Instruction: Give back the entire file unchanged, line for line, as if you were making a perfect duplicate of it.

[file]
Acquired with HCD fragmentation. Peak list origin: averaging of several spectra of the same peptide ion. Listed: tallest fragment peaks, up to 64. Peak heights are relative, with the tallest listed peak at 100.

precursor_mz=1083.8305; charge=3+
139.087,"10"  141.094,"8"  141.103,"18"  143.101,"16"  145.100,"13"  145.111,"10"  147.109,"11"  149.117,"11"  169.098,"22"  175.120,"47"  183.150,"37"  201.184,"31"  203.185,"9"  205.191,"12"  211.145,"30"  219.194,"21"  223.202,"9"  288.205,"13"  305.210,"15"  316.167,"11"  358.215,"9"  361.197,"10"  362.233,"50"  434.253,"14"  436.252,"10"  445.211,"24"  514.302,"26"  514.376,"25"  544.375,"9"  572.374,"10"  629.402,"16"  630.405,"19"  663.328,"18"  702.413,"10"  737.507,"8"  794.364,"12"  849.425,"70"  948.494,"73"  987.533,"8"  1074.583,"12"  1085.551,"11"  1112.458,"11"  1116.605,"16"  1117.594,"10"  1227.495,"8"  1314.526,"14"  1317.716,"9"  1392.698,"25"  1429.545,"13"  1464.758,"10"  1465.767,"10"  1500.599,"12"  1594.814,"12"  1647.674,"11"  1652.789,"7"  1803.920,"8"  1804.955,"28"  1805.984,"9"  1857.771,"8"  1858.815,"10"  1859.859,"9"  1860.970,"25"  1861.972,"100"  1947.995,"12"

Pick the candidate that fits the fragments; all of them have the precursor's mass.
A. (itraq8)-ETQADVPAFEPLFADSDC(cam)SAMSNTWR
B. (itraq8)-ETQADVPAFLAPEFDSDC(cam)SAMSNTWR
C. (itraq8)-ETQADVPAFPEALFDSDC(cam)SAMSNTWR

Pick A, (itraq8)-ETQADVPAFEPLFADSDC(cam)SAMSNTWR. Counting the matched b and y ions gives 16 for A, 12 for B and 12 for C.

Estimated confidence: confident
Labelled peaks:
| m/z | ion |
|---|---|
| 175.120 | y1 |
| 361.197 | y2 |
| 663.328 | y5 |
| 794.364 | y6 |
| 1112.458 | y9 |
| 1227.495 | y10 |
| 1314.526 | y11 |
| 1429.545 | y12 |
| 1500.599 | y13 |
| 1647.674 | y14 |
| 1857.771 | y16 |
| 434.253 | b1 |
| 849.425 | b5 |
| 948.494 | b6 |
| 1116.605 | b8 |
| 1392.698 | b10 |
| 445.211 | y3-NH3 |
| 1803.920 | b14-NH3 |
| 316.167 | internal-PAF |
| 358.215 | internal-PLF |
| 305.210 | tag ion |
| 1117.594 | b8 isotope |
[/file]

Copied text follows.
Acquired with HCD fragmentation. Peak list origin: averaging of several spectra of the same peptide ion. Listed: tallest fragment peaks, up to 64. Peak heights are relative, with the tallest listed peak at 100.

precursor_mz=1083.8305; charge=3+
139.087,"10"  141.094,"8"  141.103,"18"  143.101,"16"  145.100,"13"  145.111,"10"  147.109,"11"  149.117,"11"  169.098,"22"  175.120,"47"  183.150,"37"  201.184,"31"  203.185,"9"  205.191,"12"  211.145,"30"  219.194,"21"  223.202,"9"  288.205,"13"  305.210,"15"  316.167,"11"  358.215,"9"  361.197,"10"  362.233,"50"  434.253,"14"  436.252,"10"  445.211,"24"  514.302,"26"  514.376,"25"  544.375,"9"  572.374,"10"  629.402,"16"  630.405,"19"  663.328,"18"  702.413,"10"  737.507,"8"  794.364,"12"  849.425,"70"  948.494,"73"  987.533,"8"  1074.583,"12"  1085.551,"11"  1112.458,"11"  1116.605,"16"  1117.594,"10"  1227.495,"8"  1314.526,"14"  1317.716,"9"  1392.698,"25"  1429.545,"13"  1464.758,"10"  1465.767,"10"  1500.599,"12"  1594.814,"12"  1647.674,"11"  1652.789,"7"  1803.920,"8"  1804.955,"28"  1805.984,"9"  1857.771,"8"  1858.815,"10"  1859.859,"9"  1860.970,"25"  1861.972,"100"  1947.995,"12"

Pick the candidate that fits the fragments; all of them have the precursor's mass.
A. (itraq8)-ETQADVPAFEPLFADSDC(cam)SAMSNTWR
B. (itraq8)-ETQADVPAFLAPEFDSDC(cam)SAMSNTWR
C. (itraq8)-ETQADVPAFPEALFDSDC(cam)SAMSNTWR

Pick A, (itraq8)-ETQADVPAFEPLFADSDC(cam)SAMSNTWR. Counting the matched b and y ions gives 16 for A, 12 for B and 12 for C.

Estimated confidence: confident
Labelled peaks:
| m/z | ion |
|---|---|
| 175.120 | y1 |
| 361.197 | y2 |
| 663.328 | y5 |
| 794.364 | y6 |
| 1112.458 | y9 |
| 1227.495 | y10 |
| 1314.526 | y11 |
| 1429.545 | y12 |
| 1500.599 | y13 |
| 1647.674 | y14 |
| 1857.771 | y16 |
| 434.253 | b1 |
| 849.425 | b5 |
| 948.494 | b6 |
| 1116.605 | b8 |
| 1392.698 | b10 |
| 445.211 | y3-NH3 |
| 1803.920 | b14-NH3 |
| 316.167 | internal-PAF |
| 358.215 | internal-PLF |
| 305.210 | tag ion |
| 1117.594 | b8 isotope |